"I am not at all surprised at what the Chief Economic Advisor of the Government of India, Mr. Kaushik Basu, has told the foreign investors in Washington. The fact of the matter is that this government has been suffering from paralysis in decision-making. Today, it (government) is on a ventilator and Kaushik Basu has merely stated the truth. He has said that we cannot expect any movement on the economic front until the next elections are over in 2014," said Sinha.
"The government is all the time blaming other people. They are blaming the international financial crisis, they are blaming the state governments, they are blaming the opposition parties, they are blaming now the businessmen and corporates. They are blaming everyone except themselves. The fact of the matter is government alone and government itself is responsible for this paralysis, for this state of affairs, and Mr. Kaushik Basu has stated the truth," he added.
Yashwant Sinha, who was the Finance Minister of the country during the NDA regime, also pointed out that India has the potential to move ahead, but the government does not have the willpower to take it forward.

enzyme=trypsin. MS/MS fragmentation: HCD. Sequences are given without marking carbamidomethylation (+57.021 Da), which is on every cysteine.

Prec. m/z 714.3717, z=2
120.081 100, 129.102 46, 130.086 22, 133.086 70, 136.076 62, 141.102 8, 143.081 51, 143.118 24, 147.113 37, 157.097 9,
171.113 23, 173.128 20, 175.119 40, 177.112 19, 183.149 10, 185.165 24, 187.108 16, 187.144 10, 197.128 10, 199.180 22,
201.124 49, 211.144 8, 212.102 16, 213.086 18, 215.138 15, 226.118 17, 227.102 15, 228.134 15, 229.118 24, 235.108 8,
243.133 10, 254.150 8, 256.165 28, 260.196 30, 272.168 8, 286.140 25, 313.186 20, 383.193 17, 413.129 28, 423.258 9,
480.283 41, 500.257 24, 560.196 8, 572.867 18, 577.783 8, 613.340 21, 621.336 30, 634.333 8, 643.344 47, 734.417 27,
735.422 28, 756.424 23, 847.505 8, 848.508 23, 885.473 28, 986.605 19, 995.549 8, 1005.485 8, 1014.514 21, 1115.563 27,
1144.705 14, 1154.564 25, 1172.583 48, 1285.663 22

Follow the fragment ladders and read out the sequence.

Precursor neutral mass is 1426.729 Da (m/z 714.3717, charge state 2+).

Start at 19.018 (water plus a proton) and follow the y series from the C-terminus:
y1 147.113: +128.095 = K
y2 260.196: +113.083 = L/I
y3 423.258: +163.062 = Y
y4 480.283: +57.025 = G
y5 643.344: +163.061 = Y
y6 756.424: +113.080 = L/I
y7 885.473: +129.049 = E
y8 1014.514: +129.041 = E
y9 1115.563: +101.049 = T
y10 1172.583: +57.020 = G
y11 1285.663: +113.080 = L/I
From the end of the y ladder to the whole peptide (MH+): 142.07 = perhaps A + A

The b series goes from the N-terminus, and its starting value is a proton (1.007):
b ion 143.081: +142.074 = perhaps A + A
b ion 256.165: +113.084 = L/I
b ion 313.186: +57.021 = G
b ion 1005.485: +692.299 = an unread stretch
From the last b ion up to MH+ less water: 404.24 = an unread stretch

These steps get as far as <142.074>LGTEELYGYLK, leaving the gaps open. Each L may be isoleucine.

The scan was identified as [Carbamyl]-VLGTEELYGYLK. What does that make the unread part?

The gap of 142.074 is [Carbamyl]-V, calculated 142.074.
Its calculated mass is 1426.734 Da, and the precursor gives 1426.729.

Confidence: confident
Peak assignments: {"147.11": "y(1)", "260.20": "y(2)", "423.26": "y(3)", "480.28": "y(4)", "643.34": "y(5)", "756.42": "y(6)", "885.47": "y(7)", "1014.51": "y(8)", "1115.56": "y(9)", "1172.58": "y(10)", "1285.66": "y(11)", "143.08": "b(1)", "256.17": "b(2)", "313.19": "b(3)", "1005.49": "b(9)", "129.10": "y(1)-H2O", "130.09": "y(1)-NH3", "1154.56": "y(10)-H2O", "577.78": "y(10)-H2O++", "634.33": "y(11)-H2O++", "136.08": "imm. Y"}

"India has the potential, strength to move ahead. But the government of the day does not have the strength or willpower to take it forward and that is the whole problem today that there are so many contradictions within the government, within the ruling party, within the coalition party, that they are not able to move forward. The government is not prepared to put its existence at stake; this is what they should do because the country is facing an economic crisis," said Sinha.
"The latest monthly figures of inflation, especially the food inflation, will show that we are near double digit already and therefore this one problem the government has not been able to get the better of, has not been able to solve, in the last three years. And this is the root cause of all the problems that we are witnessing in the economy today," he added.
Basu earlier said reforms are unlikely before the 2014 elections.
"We are going through a difficult year. (After 2014), you would see a rush of important reforms and after 2015 India would be one of the fastest growing economies of the world. The new government, if in a majority, would start with the reforms in a big way because there is a sense that it needs to pick up," he said, while addressing a meeting at the Carnegie Endowment for International Peace, an eminent Washington-based think tank, on Wednesday.